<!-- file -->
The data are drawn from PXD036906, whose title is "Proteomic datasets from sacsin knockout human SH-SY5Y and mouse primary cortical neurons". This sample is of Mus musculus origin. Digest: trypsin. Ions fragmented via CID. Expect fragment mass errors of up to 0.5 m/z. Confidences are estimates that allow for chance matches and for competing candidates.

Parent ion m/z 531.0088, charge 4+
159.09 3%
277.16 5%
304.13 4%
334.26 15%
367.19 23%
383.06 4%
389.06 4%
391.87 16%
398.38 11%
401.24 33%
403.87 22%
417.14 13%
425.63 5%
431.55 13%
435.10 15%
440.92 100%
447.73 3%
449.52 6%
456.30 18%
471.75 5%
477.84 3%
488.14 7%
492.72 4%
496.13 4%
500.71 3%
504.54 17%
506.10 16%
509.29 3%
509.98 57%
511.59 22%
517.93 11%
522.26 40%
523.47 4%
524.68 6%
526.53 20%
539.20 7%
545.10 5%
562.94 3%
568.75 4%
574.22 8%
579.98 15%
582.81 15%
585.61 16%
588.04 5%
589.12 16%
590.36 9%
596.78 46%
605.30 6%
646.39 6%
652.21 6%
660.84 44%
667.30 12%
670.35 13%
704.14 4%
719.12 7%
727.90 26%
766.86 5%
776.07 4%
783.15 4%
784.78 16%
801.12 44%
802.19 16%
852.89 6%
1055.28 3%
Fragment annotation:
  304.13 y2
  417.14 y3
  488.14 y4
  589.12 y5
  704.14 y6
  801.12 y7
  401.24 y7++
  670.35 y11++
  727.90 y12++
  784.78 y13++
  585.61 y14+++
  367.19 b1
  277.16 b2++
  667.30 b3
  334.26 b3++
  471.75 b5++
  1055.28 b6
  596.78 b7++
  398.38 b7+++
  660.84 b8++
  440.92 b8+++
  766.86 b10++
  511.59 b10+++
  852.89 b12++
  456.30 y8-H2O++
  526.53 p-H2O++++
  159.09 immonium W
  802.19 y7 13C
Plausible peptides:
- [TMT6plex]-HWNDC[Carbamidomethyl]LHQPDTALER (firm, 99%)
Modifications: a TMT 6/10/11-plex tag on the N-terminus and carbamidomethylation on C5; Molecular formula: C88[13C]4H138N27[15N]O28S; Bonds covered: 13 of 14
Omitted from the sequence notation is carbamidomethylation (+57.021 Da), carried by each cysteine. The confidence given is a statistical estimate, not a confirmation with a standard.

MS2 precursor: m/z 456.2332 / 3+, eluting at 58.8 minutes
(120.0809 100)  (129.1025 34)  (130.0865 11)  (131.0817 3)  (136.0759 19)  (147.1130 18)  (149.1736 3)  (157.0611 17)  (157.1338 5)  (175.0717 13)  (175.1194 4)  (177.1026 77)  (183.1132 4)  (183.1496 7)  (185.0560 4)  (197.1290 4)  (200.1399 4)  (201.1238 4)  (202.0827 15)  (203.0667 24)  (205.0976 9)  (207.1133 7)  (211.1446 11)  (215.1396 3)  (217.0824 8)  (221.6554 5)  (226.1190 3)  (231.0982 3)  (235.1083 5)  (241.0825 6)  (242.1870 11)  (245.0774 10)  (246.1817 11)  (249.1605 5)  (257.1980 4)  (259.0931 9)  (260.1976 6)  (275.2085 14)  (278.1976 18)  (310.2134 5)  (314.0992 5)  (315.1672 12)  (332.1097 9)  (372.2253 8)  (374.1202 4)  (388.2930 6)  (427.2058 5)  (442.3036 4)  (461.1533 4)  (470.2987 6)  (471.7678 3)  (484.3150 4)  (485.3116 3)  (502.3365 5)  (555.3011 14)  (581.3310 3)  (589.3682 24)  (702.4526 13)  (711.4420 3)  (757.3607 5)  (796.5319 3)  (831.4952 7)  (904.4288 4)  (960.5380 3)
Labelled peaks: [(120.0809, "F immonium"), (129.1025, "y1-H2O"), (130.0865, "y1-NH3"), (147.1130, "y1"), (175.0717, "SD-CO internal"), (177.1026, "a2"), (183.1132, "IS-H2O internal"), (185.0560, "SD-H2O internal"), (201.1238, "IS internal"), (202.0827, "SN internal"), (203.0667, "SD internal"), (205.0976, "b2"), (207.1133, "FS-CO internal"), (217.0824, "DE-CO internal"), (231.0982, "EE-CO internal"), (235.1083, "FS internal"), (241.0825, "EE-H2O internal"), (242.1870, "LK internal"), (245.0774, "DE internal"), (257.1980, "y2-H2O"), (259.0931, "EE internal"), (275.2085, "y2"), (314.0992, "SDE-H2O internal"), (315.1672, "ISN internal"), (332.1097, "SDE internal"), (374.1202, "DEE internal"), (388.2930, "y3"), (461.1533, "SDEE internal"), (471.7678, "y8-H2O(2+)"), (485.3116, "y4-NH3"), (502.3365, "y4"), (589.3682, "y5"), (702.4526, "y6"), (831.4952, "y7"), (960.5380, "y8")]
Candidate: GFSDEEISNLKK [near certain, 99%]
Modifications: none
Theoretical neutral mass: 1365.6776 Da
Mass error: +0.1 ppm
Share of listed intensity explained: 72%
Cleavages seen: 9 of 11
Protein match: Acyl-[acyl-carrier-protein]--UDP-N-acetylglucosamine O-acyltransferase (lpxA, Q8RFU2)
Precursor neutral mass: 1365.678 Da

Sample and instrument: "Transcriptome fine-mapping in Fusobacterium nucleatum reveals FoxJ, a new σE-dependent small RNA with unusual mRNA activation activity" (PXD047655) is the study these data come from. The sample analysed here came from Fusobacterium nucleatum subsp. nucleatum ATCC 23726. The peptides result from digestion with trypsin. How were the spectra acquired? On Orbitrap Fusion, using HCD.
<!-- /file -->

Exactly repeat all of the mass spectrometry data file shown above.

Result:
The data are drawn from PXD036906, whose title is "Proteomic datasets from sacsin knockout human SH-SY5Y and mouse primary cortical neurons". This sample is of Mus musculus origin. Digest: trypsin. Ions fragmented via CID. Expect fragment mass errors of up to 0.5 m/z. Confidences are estimates that allow for chance matches and for competing candidates.

Parent ion m/z 531.0088, charge 4+
159.09 3%
277.16 5%
304.13 4%
334.26 15%
367.19 23%
383.06 4%
389.06 4%
391.87 16%
398.38 11%
401.24 33%
403.87 22%
417.14 13%
425.63 5%
431.55 13%
435.10 15%
440.92 100%
447.73 3%
449.52 6%
456.30 18%
471.75 5%
477.84 3%
488.14 7%
492.72 4%
496.13 4%
500.71 3%
504.54 17%
506.10 16%
509.29 3%
509.98 57%
511.59 22%
517.93 11%
522.26 40%
523.47 4%
524.68 6%
526.53 20%
539.20 7%
545.10 5%
562.94 3%
568.75 4%
574.22 8%
579.98 15%
582.81 15%
585.61 16%
588.04 5%
589.12 16%
590.36 9%
596.78 46%
605.30 6%
646.39 6%
652.21 6%
660.84 44%
667.30 12%
670.35 13%
704.14 4%
719.12 7%
727.90 26%
766.86 5%
776.07 4%
783.15 4%
784.78 16%
801.12 44%
802.19 16%
852.89 6%
1055.28 3%
Fragment annotation:
  304.13 y2
  417.14 y3
  488.14 y4
  589.12 y5
  704.14 y6
  801.12 y7
  401.24 y7++
  670.35 y11++
  727.90 y12++
  784.78 y13++
  585.61 y14+++
  367.19 b1
  277.16 b2++
  667.30 b3
  334.26 b3++
  471.75 b5++
  1055.28 b6
  596.78 b7++
  398.38 b7+++
  660.84 b8++
  440.92 b8+++
  766.86 b10++
  511.59 b10+++
  852.89 b12++
  456.30 y8-H2O++
  526.53 p-H2O++++
  159.09 immonium W
  802.19 y7 13C
Plausible peptides:
- [TMT6plex]-HWNDC[Carbamidomethyl]LHQPDTALER (firm, 99%)
Modifications: a TMT 6/10/11-plex tag on the N-terminus and carbamidomethylation on C5; Molecular formula: C88[13C]4H138N27[15N]O28S; Bonds covered: 13 of 14
Omitted from the sequence notation is carbamidomethylation (+57.021 Da), carried by each cysteine. The confidence given is a statistical estimate, not a confirmation with a standard.

MS2 precursor: m/z 456.2332 / 3+, eluting at 58.8 minutes
(120.0809 100)  (129.1025 34)  (130.0865 11)  (131.0817 3)  (136.0759 19)  (147.1130 18)  (149.1736 3)  (157.0611 17)  (157.1338 5)  (175.0717 13)  (175.1194 4)  (177.1026 77)  (183.1132 4)  (183.1496 7)  (185.0560 4)  (197.1290 4)  (200.1399 4)  (201.1238 4)  (202.0827 15)  (203.0667 24)  (205.0976 9)  (207.1133 7)  (211.1446 11)  (215.1396 3)  (217.0824 8)  (221.6554 5)  (226.1190 3)  (231.0982 3)  (235.1083 5)  (241.0825 6)  (242.1870 11)  (245.0774 10)  (246.1817 11)  (249.1605 5)  (257.1980 4)  (259.0931 9)  (260.1976 6)  (275.2085 14)  (278.1976 18)  (310.2134 5)  (314.0992 5)  (315.1672 12)  (332.1097 9)  (372.2253 8)  (374.1202 4)  (388.2930 6)  (427.2058 5)  (442.3036 4)  (461.1533 4)  (470.2987 6)  (471.7678 3)  (484.3150 4)  (485.3116 3)  (502.3365 5)  (555.3011 14)  (581.3310 3)  (589.3682 24)  (702.4526 13)  (711.4420 3)  (757.3607 5)  (796.5319 3)  (831.4952 7)  (904.4288 4)  (960.5380 3)
Labelled peaks: [(120.0809, "F immonium"), (129.1025, "y1-H2O"), (130.0865, "y1-NH3"), (147.1130, "y1"), (175.0717, "SD-CO internal"), (177.1026, "a2"), (183.1132, "IS-H2O internal"), (185.0560, "SD-H2O internal"), (201.1238, "IS internal"), (202.0827, "SN internal"), (203.0667, "SD internal"), (205.0976, "b2"), (207.1133, "FS-CO internal"), (217.0824, "DE-CO internal"), (231.0982, "EE-CO internal"), (235.1083, "FS internal"), (241.0825, "EE-H2O internal"), (242.1870, "LK internal"), (245.0774, "DE internal"), (257.1980, "y2-H2O"), (259.0931, "EE internal"), (275.2085, "y2"), (314.0992, "SDE-H2O internal"), (315.1672, "ISN internal"), (332.1097, "SDE internal"), (374.1202, "DEE internal"), (388.2930, "y3"), (461.1533, "SDEE internal"), (471.7678, "y8-H2O(2+)"), (485.3116, "y4-NH3"), (502.3365, "y4"), (589.3682, "y5"), (702.4526, "y6"), (831.4952, "y7"), (960.5380, "y8")]
Candidate: GFSDEEISNLKK [near certain, 99%]
Modifications: none
Theoretical neutral mass: 1365.6776 Da
Mass error: +0.1 ppm
Share of listed intensity explained: 72%
Cleavages seen: 9 of 11
Protein match: Acyl-[acyl-carrier-protein]--UDP-N-acetylglucosamine O-acyltransferase (lpxA, Q8RFU2)
Precursor neutral mass: 1365.678 Da

Sample and instrument: "Transcriptome fine-mapping in Fusobacterium nucleatum reveals FoxJ, a new σE-dependent small RNA with unusual mRNA activation activity" (PXD047655) is the study these data come from. The sample analysed here came from Fusobacterium nucleatum subsp. nucleatum ATCC 23726. The peptides result from digestion with trypsin. How were the spectra acquired? On Orbitrap Fusion, using HCD.